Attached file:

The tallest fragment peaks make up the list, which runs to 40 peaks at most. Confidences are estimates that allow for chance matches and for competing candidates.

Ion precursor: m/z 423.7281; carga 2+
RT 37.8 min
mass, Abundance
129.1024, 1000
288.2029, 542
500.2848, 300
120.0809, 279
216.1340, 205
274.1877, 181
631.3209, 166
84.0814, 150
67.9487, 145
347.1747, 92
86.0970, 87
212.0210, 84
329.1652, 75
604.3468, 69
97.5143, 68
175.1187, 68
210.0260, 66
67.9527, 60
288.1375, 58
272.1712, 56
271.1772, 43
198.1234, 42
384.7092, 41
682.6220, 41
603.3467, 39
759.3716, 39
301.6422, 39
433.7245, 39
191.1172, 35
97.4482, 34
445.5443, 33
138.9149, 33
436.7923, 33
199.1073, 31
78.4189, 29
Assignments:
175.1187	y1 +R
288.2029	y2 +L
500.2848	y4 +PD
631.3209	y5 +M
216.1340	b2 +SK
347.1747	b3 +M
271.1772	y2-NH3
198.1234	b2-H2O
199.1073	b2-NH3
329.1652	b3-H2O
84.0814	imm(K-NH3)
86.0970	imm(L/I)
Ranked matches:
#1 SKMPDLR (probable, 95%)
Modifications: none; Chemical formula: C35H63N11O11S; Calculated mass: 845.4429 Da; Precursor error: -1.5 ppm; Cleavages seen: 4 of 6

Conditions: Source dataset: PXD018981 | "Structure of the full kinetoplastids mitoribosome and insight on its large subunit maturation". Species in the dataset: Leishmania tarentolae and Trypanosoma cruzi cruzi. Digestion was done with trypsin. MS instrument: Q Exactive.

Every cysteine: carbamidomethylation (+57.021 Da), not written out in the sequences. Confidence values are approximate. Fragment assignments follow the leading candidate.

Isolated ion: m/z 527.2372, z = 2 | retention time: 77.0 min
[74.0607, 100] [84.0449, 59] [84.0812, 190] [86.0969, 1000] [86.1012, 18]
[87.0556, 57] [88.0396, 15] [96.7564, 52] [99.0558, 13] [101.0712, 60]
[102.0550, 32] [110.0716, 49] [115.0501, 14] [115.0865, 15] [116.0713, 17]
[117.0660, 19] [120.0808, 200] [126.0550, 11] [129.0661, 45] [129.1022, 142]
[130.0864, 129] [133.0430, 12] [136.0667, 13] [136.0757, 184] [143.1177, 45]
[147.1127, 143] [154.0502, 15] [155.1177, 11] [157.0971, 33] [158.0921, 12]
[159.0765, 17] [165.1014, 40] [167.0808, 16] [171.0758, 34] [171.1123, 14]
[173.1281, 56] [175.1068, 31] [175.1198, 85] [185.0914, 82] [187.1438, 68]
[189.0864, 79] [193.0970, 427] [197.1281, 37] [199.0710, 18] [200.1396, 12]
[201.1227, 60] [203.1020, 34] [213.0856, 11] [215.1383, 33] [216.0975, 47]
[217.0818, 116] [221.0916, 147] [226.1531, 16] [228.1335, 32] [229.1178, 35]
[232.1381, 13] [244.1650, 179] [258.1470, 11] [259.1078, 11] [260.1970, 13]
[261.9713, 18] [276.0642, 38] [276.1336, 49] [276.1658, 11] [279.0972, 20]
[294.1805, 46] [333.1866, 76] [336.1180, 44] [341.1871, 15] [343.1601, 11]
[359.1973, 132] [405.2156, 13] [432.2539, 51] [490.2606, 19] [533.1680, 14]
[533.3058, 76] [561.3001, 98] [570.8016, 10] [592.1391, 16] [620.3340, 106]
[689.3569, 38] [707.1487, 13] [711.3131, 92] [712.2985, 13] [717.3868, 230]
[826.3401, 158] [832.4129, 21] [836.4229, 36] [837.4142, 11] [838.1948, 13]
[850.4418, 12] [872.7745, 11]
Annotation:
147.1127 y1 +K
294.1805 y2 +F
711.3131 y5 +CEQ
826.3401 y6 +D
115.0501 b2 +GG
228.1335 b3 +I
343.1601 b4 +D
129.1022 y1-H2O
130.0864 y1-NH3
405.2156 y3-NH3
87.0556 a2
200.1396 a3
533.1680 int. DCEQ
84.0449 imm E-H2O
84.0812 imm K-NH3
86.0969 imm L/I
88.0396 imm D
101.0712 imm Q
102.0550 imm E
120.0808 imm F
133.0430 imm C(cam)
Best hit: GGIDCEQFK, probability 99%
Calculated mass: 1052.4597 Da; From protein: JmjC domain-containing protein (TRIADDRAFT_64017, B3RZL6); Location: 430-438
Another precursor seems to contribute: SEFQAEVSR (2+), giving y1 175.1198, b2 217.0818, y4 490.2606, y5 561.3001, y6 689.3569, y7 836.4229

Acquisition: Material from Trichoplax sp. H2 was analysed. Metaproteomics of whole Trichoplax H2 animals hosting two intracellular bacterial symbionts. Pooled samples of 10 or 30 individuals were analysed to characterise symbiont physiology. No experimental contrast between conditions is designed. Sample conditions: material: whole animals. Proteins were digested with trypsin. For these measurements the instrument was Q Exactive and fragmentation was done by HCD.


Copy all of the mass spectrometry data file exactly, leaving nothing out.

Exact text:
The tallest fragment peaks make up the list, which runs to 40 peaks at most. Confidences are estimates that allow for chance matches and for competing candidates.

Ion precursor: m/z 423.7281; carga 2+
RT 37.8 min
mass, Abundance
129.1024, 1000
288.2029, 542
500.2848, 300
120.0809, 279
216.1340, 205
274.1877, 181
631.3209, 166
84.0814, 150
67.9487, 145
347.1747, 92
86.0970, 87
212.0210, 84
329.1652, 75
604.3468, 69
97.5143, 68
175.1187, 68
210.0260, 66
67.9527, 60
288.1375, 58
272.1712, 56
271.1772, 43
198.1234, 42
384.7092, 41
682.6220, 41
603.3467, 39
759.3716, 39
301.6422, 39
433.7245, 39
191.1172, 35
97.4482, 34
445.5443, 33
138.9149, 33
436.7923, 33
199.1073, 31
78.4189, 29
Assignments:
175.1187	y1 +R
288.2029	y2 +L
500.2848	y4 +PD
631.3209	y5 +M
216.1340	b2 +SK
347.1747	b3 +M
271.1772	y2-NH3
198.1234	b2-H2O
199.1073	b2-NH3
329.1652	b3-H2O
84.0814	imm(K-NH3)
86.0970	imm(L/I)
Ranked matches:
#1 SKMPDLR (probable, 95%)
Modifications: none; Chemical formula: C35H63N11O11S; Calculated mass: 845.4429 Da; Precursor error: -1.5 ppm; Cleavages seen: 4 of 6

Conditions: Source dataset: PXD018981 | "Structure of the full kinetoplastids mitoribosome and insight on its large subunit maturation". Species in the dataset: Leishmania tarentolae and Trypanosoma cruzi cruzi. Digestion was done with trypsin. MS instrument: Q Exactive.

Every cysteine: carbamidomethylation (+57.021 Da), not written out in the sequences. Confidence values are approximate. Fragment assignments follow the leading candidate.

Isolated ion: m/z 527.2372, z = 2 | retention time: 77.0 min
[74.0607, 100] [84.0449, 59] [84.0812, 190] [86.0969, 1000] [86.1012, 18]
[87.0556, 57] [88.0396, 15] [96.7564, 52] [99.0558, 13] [101.0712, 60]
[102.0550, 32] [110.0716, 49] [115.0501, 14] [115.0865, 15] [116.0713, 17]
[117.0660, 19] [120.0808, 200] [126.0550, 11] [129.0661, 45] [129.1022, 142]
[130.0864, 129] [133.0430, 12] [136.0667, 13] [136.0757, 184] [143.1177, 45]
[147.1127, 143] [154.0502, 15] [155.1177, 11] [157.0971, 33] [158.0921, 12]
[159.0765, 17] [165.1014, 40] [167.0808, 16] [171.0758, 34] [171.1123, 14]
[173.1281, 56] [175.1068, 31] [175.1198, 85] [185.0914, 82] [187.1438, 68]
[189.0864, 79] [193.0970, 427] [197.1281, 37] [199.0710, 18] [200.1396, 12]
[201.1227, 60] [203.1020, 34] [213.0856, 11] [215.1383, 33] [216.0975, 47]
[217.0818, 116] [221.0916, 147] [226.1531, 16] [228.1335, 32] [229.1178, 35]
[232.1381, 13] [244.1650, 179] [258.1470, 11] [259.1078, 11] [260.1970, 13]
[261.9713, 18] [276.0642, 38] [276.1336, 49] [276.1658, 11] [279.0972, 20]
[294.1805, 46] [333.1866, 76] [336.1180, 44] [341.1871, 15] [343.1601, 11]
[359.1973, 132] [405.2156, 13] [432.2539, 51] [490.2606, 19] [533.1680, 14]
[533.3058, 76] [561.3001, 98] [570.8016, 10] [592.1391, 16] [620.3340, 106]
[689.3569, 38] [707.1487, 13] [711.3131, 92] [712.2985, 13] [717.3868, 230]
[826.3401, 158] [832.4129, 21] [836.4229, 36] [837.4142, 11] [838.1948, 13]
[850.4418, 12] [872.7745, 11]
Annotation:
147.1127 y1 +K
294.1805 y2 +F
711.3131 y5 +CEQ
826.3401 y6 +D
115.0501 b2 +GG
228.1335 b3 +I
343.1601 b4 +D
129.1022 y1-H2O
130.0864 y1-NH3
405.2156 y3-NH3
87.0556 a2
200.1396 a3
533.1680 int. DCEQ
84.0449 imm E-H2O
84.0812 imm K-NH3
86.0969 imm L/I
88.0396 imm D
101.0712 imm Q
102.0550 imm E
120.0808 imm F
133.0430 imm C(cam)
Best hit: GGIDCEQFK, probability 99%
Calculated mass: 1052.4597 Da; From protein: JmjC domain-containing protein (TRIADDRAFT_64017, B3RZL6); Location: 430-438
Another precursor seems to contribute: SEFQAEVSR (2+), giving y1 175.1198, b2 217.0818, y4 490.2606, y5 561.3001, y6 689.3569, y7 836.4229

Acquisition: Material from Trichoplax sp. H2 was analysed. Metaproteomics of whole Trichoplax H2 animals hosting two intracellular bacterial symbionts. Pooled samples of 10 or 30 individuals were analysed to characterise symbiont physiology. No experimental contrast between conditions is designed. Sample conditions: material: whole animals. Proteins were digested with trypsin. For these measurements the instrument was Q Exactive and fragmentation was done by HCD.